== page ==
AccessATE supports the work of the NSF-funded Advanced Technological Education (ATE) projects and centers in making the materials and activities they develop more accessible for all students and faculty, including those with disabilities. The project aims to increase awareness and understanding of accessibility requirements and provide guidance, tools, and support that offers solutions and helps achieve compliance with accessibility standards.
AccessATE is funded by the National Science Foundation under DUE#1836721. Any opinions, findings, and conclusions or recommendations expressed in this material are those of the author(s) and do not necessarily reflect the views of the National Science Foundation.
Internet Scout Research Group
Since 1994, the Internet Scout Research Group (Scout) has focused on developing better tools and services for finding, filtering, and presenting online information and metadata. The Scout research team creates and delivers practical, accessible Web-based information and open-source software technologies and solutions for educators, librarians, and researchers. Scout is home to a variety of projects, including ATE Central, which serves as an information hub and archiving service for the ATE community.
Center for Applied Special Technology (CAST)
CAST is a nonprofit education research and development organization that works to expand learning opportunities for all individuals, including those with disabilities, through Universal Design for Learning. Since its founding in 1984, CAST has seeded and grown the field of Universal Design for Learning through creative research and development, strategic partnerships, teacher preparation and support, and international outreach.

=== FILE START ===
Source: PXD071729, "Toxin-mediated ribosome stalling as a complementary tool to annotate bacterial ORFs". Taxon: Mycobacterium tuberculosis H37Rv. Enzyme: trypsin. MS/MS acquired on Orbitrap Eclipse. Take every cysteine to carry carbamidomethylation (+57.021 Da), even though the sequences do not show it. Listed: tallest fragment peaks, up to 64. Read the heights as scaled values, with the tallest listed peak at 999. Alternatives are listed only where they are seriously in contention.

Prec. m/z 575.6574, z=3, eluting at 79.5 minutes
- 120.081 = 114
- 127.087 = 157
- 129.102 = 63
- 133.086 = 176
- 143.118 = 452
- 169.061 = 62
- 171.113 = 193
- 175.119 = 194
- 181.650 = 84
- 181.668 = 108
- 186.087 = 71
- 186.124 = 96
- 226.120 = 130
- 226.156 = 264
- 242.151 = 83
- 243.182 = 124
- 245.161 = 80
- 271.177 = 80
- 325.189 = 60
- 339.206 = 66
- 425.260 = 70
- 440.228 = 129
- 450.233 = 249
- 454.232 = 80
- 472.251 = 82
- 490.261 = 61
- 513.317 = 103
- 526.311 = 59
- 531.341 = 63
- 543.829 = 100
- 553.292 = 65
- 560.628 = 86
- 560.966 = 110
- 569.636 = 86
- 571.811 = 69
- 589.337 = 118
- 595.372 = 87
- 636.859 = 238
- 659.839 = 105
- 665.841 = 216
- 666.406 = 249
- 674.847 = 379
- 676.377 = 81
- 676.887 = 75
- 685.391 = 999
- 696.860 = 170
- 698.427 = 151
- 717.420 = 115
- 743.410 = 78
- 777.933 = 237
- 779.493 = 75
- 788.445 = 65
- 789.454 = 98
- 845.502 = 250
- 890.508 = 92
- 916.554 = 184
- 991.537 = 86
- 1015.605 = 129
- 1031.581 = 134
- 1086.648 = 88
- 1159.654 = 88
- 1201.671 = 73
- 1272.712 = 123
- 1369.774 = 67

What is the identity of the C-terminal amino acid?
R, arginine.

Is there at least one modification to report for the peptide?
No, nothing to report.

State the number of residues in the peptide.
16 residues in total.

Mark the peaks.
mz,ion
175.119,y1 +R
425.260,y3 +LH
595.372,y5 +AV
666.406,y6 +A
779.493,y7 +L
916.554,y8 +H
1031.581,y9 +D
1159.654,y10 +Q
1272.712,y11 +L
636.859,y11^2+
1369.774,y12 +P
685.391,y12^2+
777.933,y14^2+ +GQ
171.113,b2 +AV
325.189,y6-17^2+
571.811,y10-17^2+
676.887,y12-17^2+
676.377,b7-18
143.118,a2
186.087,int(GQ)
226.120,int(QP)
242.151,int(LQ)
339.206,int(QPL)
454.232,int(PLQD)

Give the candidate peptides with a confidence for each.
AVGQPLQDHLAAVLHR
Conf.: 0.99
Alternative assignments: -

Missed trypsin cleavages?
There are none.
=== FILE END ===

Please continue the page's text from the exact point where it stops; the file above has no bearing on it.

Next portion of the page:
The National Center for Accessible Media (NCAM)
NCAM, a part of Boston public broadcaster WGBH, is a research and development facility dedicated to addressing barriers to media and emerging technologies for people with disabilities in their homes, schools, workplaces, and communities. NCAM builds on WGBH’s pioneering history in technologies and services to make media accessible for people with disabilities, including captioning for television and extending access to television to the blind or visually impaired via the Descriptive Video Service (DVS).
An NSF ATE National Center of Excellence, DeafTEC’s goal is to increase the number of deaf and hard-of-hearing (HH) individuals in highly-skilled technician jobs where they are currently underrepresented and underutilized. DeafTEC serves as a national resource for high schools and community colleges that educate deaf/HH students in STEM-related programs and for employers hiring deaf/HH individuals. DeafTEC is housed at the National Technical Institute for the Deaf, one of the nine colleges of the Rochester Institute of Technology.
Human Engineering Research Laboratories (HERL)
The Human Engineering Research Laboratories, home to the ATE-funded PACE/AIM project, works to continuously improve the mobility and function of people with disabilities through a variety of projects and programs.